There’s been a tidal wave of interest in T25s in the last few years and as everyone begins to look forward to the sunny weekends ahead, now’s the time to buy. But before you start searching, here’s our top 10 T25 nuggets of buying advice…
Predominantly, your T25 buying decision will be based on the condition of the bodywork. Virtually everything else is secondary. Check the wheelarches, sills, the step into the cabin, the bottoms of all the doors and the horizontal section immediately behind the front bumper. The seams between the panels on the T25 are particularly prone to rust and are difficult to make good again. All the panels are available, but it depends how far you want to go, what you’re prepared to take on – and yes, your budget! If you’re likely to have to pay someone else to do the work, spend a little more if you can and buy a better van in the first place.
Air, diesel or water?
Now think about what engine you want sitting out back. If you’re an air-cooled purist, you will probably want pre-1982-cooled T25 – you’ll spot one straight away by the absence of an additional grille just above the front bumper. Be warned, though – the 50bhp 1.6 will struggle on a motorway and the 70bhp 2.0 isn’t much better. Moreover, both are quite thirsty. There was a water-cooled 50bhp diesel from ’81, and a better 70bhp turbodiesel after 1985. The former is very slow, making the latter an altogether wiser choice for those who like the idea of slightly better fuel economy. Performance is on par with the bigger air-cooled unit. The water-cooled petrol models are generally more refined and pokier – the post-’85 2.1 fuel-injected unit option being the real firecracker of the range. More likely, it will be the 1.9 – but that’s smooth and quite quick. See our full guide here for a more comprehensive guide to T25 engine options.
You might see buying a T25 as a bit of a potential investment. And why not because if it’s something you can use and enjoy while watching its value rise, that’s a win-win situation. The thing is, you have to buy wisely in the first place – and that means buying a clean example with a good history because these are the ones that will become more of an asset later on. Westfalia conversions will always command a premium, and if you look at the way Bay Window Buses have rocketed in value, we wonder whether the very early air-cooled T25s will go the same way soon (see comments above). The four-wheel drive Syncro is also likely to become a collectable in years to come. You can find out more about this model here.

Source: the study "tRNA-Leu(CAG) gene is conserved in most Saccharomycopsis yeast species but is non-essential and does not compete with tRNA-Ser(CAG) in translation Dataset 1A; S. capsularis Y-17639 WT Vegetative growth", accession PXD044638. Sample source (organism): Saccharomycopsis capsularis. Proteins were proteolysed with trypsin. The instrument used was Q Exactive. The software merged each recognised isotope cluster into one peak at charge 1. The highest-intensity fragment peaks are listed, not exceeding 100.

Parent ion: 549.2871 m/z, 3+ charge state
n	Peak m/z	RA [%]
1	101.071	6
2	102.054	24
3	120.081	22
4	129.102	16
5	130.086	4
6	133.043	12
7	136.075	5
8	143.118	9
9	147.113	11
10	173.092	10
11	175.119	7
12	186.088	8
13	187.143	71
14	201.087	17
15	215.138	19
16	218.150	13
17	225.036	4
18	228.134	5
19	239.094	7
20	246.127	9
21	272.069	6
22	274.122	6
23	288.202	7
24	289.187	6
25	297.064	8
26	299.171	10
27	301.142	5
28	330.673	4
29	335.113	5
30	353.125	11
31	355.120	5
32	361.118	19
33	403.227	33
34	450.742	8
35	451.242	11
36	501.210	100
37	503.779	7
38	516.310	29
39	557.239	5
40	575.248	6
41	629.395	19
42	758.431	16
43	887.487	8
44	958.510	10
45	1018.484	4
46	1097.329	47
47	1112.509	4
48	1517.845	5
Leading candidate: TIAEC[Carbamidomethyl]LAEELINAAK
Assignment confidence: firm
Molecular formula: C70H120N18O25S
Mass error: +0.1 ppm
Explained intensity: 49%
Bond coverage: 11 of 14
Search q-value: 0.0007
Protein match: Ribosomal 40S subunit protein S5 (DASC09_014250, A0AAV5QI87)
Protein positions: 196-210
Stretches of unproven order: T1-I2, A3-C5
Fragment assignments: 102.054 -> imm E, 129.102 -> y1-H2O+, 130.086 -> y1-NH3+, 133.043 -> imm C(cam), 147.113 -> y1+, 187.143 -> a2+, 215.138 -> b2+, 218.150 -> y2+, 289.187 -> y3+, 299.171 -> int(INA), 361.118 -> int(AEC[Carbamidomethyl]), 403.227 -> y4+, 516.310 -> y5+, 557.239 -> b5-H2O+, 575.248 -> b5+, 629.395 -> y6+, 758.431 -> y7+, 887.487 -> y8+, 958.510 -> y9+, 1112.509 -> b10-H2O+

When looking for a T25, decide whether you want one with a permanent high top or an elevating roof. Arguably the former is more practical (you can store things in the roof area), while the latter look nicer, give better fuel economy (due to lower wind resistance) and offer the opportunity of being stored in a standard garage. You won’t have to worry about supermarket height barriers either.
Original or custom?
Unsurprisingly, lots of T25s have been modified already courtesy of lowering springs, different wheels and vastly modified interiors. It’s called personalisation, and it’s a big reason why people love owning VWs. But, having put their individual stamp on a vehicle, owners can sometimes struggle to find a buyer who shares the same taste come resale time. An upside is that if you find a Bus that has all the equipment and upgrades you would have fitted anyway, then you’ll save yourself a fortune.
There’s a vast range of accessories you can buy for when you go camping which includes everything from rear bike racks to standalone awnings and porta-loos. So see it as a plus if a Bus is being advertised with lots of these. When doing a deal, it’s always worth asking if things like electrical hook-up leads, picnic tables and cooking utensils are being thrown in with the sale.
Left or right?
Quite a few T25s have been imported from the mainland continent and these will have their steering wheel on the left, not the right. It may not be a problem, especially if you’re planning long European journeys. However, if you are likely to do a lot of town driving in the UK think about the implications of sitting on the other side of the road.
Older or newer?
Before buying a T25, ask yourself – is it really going to be suitable for your needs. And is it really what you want? If you’ve always promised yourself a classic Bay Window or a Split Screen Bus, why compromise. On the other hand, if you’re contemplated long, fast trans-continental travelling – a newer T4 or T5 might be more appropriate. Be realistic.
Of course, at the end of the day everything comes down to money. And precisely how much you have to spend. Early air-cooled T25s and scruffy water-cooled campers with body issues usually begin at about £2500, but more realistically £5,000 will be your starting price for something reasonably clean that you can jump in and get going. The nicest post-’85 Westfalias could easily be £8,000-£10,000, while late Westfalias with the rectangular headlamps and the 2.1-litre engine are now touching £15,000 if they’re in immaculate condition.
Sooner or later?
Shrewd T25 buyers will have already got in before Christmas, picking up a bargain while the weather was rubbish and sellers were desperate for a sale to raise funds for the festive season. But that shouldn’t put you off buying one now. Prices are only going one way from here on – so why delay?
For further advice, read our full Type 25 buying guide here.
The opinions expressed here are the personal opinions of the author and do not necessarily represent the views and opinions of VW Heritage